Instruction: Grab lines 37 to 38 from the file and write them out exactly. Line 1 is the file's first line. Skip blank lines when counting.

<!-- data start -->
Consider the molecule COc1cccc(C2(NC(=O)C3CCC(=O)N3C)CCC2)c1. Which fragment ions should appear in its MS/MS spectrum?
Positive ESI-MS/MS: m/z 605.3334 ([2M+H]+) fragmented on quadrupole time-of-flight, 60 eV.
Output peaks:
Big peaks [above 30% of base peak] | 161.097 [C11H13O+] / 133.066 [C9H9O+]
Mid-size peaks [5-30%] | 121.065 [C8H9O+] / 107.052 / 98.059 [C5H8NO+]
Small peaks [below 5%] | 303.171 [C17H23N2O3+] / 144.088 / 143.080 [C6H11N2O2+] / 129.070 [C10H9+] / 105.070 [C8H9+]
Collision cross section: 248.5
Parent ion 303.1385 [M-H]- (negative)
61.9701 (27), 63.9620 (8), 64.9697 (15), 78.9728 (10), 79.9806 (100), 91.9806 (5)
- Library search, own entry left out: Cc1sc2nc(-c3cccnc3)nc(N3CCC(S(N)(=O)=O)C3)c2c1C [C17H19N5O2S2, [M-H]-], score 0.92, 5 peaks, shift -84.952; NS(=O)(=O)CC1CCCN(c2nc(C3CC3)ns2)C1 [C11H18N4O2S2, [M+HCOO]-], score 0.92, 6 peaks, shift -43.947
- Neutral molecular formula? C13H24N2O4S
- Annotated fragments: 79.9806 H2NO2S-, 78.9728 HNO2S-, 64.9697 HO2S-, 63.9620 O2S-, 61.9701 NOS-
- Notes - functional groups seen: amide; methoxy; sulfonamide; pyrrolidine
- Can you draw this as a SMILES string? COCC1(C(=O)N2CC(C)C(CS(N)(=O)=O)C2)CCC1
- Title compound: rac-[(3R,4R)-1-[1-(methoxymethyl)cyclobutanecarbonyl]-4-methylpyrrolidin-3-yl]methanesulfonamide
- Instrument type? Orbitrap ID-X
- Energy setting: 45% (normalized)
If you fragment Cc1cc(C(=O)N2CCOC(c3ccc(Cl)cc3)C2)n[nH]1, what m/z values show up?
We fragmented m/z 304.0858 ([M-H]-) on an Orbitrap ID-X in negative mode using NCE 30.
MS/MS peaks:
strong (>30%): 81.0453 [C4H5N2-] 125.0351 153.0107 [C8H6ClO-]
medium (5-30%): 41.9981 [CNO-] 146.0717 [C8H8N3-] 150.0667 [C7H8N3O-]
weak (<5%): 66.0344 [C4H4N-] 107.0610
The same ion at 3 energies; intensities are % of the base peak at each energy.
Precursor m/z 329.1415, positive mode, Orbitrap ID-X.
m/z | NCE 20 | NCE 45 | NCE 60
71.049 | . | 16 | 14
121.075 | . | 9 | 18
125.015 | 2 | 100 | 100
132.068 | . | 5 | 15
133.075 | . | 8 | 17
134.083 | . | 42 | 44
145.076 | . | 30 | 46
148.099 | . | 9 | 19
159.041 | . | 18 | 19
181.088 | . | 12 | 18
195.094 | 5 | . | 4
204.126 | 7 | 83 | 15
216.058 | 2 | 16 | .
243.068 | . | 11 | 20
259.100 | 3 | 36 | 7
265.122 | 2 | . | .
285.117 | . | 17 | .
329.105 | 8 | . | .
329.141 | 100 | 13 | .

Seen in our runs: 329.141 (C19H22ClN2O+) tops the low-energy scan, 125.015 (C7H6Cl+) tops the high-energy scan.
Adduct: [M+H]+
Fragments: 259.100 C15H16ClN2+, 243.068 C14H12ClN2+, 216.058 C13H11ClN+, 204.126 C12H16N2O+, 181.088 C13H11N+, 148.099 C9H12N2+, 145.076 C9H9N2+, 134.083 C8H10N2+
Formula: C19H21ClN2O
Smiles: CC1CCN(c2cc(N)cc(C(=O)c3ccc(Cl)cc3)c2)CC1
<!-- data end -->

195.094 | 5 | . | 4
204.126 | 7 | 83 | 15